Reel Matt

This blog started as my movie marathon — watching a movie a day for a whole year — and has continued as a place for me to write reviews about movies, TV, and various other items.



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Film #86


A conservative judge is appointed by the President to spearhead America’s escalating war against drugs, only to discover that his teenage daughter is an addict.

Year 1, Day 85

BEFORE: This mini Michael Douglas chain wraps up today with the 2000 film, Traffic. Nominated for five Academy Awards and winning four of them, Traffic was highly acclaimed by critics and viewers alike. An interesting piece of trivia from Wikipedia: Traffic was the first film in 25 years to take home all of the Oscars it was nominated for except Best Picture, the last film to do so being Jaws.

AFTER: In Traffic, the most important thing is not the story. Sure, the story is always important and so are the characters. But what Steven Soderbergh really got across was the tone, and he did this by shooting in three very distinct styles.

The three distinct styles come into play with the three different story lines, all of which take place in a different location. So not only do the styles help differentiate who is the focus of the scene, but where the scene is taking place. For a film with a bunch of interweaving stories and characters going all over the place, I found this to be a very helpful way to figure out what was going on at all times.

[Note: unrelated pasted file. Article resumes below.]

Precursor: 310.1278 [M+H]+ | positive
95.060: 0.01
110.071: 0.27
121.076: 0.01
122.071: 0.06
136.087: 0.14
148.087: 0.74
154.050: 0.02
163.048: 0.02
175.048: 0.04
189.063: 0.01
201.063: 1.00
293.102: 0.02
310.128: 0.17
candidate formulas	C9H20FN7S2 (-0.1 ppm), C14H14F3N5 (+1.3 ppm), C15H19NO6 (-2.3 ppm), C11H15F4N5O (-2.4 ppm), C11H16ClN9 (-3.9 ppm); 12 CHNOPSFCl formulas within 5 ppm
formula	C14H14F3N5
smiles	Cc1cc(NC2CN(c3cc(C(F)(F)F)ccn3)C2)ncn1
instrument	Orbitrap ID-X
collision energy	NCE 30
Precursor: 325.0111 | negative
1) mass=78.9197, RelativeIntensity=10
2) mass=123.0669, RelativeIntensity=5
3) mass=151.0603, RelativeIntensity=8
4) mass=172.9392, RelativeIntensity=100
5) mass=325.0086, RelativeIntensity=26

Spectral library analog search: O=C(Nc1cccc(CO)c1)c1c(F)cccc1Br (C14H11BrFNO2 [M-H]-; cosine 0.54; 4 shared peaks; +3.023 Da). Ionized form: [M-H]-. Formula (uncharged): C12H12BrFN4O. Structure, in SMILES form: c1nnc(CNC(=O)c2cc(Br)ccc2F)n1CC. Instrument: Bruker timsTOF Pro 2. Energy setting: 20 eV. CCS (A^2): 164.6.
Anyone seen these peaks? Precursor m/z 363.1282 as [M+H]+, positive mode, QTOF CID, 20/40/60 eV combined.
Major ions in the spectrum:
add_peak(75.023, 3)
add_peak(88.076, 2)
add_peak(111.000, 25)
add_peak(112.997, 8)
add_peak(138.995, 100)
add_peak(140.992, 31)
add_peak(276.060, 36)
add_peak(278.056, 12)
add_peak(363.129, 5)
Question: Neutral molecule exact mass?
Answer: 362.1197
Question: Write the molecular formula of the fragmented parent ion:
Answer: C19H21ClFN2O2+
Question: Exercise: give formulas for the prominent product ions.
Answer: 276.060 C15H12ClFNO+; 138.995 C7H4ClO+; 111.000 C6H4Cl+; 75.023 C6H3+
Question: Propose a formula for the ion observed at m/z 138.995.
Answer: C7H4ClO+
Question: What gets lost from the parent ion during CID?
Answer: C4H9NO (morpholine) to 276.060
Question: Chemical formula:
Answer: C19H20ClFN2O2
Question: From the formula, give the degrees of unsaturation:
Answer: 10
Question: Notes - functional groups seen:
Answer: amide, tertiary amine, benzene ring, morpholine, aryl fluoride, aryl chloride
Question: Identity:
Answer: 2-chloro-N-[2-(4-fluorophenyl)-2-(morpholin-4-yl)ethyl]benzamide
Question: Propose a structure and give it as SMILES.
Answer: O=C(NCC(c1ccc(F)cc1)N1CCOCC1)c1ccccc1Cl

To begin with, you have the Mexico storyline which focuses mainly on the cartels. Soderbergh gave the film a yellowish-tint and introduced a lot of grain into the picture. It makes the film feel like Mexico by having a grittier and humid look to it. For Judge Wakefield’s (Michael Douglas) story, Soderbergh used tungsten film which gives it a very blue (and I mean very blue as in black and white with blue substituting for the black) tint. A big focus of this storyline is Wakefield’s daughter Caroline (Erika Christensen) who is a heavy drug addict unbeknownst to her father and the blue tint adds to the feeling of a dream-like or high state. And the San Diego storyline, which focuses on a DEA investigation, looks what would be considered “normal”, or without any filters. It’s a bit shocking when you first see the film, but it by quickly becomes an integral part of the film.

The story itself leaves something to be desired. It’s a compelling and interesting story. But the ending isn’t a great conclusion. While there are no loose ends, it feels like there are. It’s as if something is missing but you can’t quite put your finger on it. All-in-all, it’s an entertaining film with a unique take on how to keep track of multiple story lines.

RATING: 4 out of 5